If you cross in to or out of the US, the government might seize your electronic devices—whether it's got a warrant or not. David House, a fundraiser for Chelsea Manning's legal defense fund, found that out the hard way in November 2010, after a trip to Mexico. He sued the Department of Homeland Security, and as part of the settlement, obtained documents outlining what, until now, has been a mostly secretive technique, the New York Times reports. “I think it’s important for people who consider themselves politically inclined to know what dangers they now face in a country where they have no real guarantee of privacy at the border," says House.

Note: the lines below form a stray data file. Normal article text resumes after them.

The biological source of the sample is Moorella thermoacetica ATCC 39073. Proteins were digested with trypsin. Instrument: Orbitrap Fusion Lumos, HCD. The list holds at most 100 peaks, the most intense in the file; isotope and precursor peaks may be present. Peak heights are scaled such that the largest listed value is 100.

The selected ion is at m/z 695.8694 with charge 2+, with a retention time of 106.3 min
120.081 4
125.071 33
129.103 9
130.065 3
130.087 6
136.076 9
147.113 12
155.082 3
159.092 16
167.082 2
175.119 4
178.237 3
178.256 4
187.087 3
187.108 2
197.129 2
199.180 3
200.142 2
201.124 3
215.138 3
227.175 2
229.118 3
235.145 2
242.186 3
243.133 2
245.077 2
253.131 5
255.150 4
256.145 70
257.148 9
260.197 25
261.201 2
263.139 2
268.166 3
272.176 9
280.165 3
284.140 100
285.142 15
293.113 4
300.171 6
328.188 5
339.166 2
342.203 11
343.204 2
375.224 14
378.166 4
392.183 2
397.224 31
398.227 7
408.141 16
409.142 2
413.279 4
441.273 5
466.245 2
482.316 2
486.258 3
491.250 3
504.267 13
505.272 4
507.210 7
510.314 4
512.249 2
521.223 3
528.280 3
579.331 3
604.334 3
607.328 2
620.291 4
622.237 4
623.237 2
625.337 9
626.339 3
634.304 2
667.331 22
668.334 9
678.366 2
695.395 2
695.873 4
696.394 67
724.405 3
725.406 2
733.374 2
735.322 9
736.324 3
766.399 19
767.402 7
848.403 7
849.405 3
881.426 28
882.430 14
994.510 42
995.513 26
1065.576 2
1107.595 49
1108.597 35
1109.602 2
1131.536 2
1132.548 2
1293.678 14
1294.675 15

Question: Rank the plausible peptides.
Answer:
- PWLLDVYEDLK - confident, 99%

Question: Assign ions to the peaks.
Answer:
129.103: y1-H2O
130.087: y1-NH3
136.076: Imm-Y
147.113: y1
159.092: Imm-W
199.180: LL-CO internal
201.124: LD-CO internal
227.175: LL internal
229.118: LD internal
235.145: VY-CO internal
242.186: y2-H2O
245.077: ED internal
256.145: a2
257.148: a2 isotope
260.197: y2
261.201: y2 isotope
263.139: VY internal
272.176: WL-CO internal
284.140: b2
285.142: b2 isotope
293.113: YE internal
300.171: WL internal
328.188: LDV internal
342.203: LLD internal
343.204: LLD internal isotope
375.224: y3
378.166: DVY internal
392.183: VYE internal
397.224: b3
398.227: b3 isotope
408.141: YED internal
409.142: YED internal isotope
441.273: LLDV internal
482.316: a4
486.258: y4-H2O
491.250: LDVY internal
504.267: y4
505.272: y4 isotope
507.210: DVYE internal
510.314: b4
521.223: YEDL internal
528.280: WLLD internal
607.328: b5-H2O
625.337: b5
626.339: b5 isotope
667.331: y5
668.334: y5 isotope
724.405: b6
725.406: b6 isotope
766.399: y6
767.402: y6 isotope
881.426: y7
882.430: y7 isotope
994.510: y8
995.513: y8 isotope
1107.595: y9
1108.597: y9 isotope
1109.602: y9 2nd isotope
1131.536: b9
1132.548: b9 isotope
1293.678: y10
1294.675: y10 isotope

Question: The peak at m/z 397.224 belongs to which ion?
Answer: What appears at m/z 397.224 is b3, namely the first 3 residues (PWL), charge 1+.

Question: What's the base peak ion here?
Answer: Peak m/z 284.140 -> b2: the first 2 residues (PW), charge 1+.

Homeland Security can put a "lookout" alert on anyone it wants in the computer system that screens international travelers. When that person books a flight, Homeland Security is notified, and dispatches agents to meet the traveler. In House's case, they seized his data and sent it to Army Criminal Investigation Command, all without a warrant. Critics say the process violates citizens' Fourth Amendment rights, but courts have generally supported it as an exception because it's a useful tool against drug smugglers, child pornographers, and other criminals. (Read more Mexican border stories.)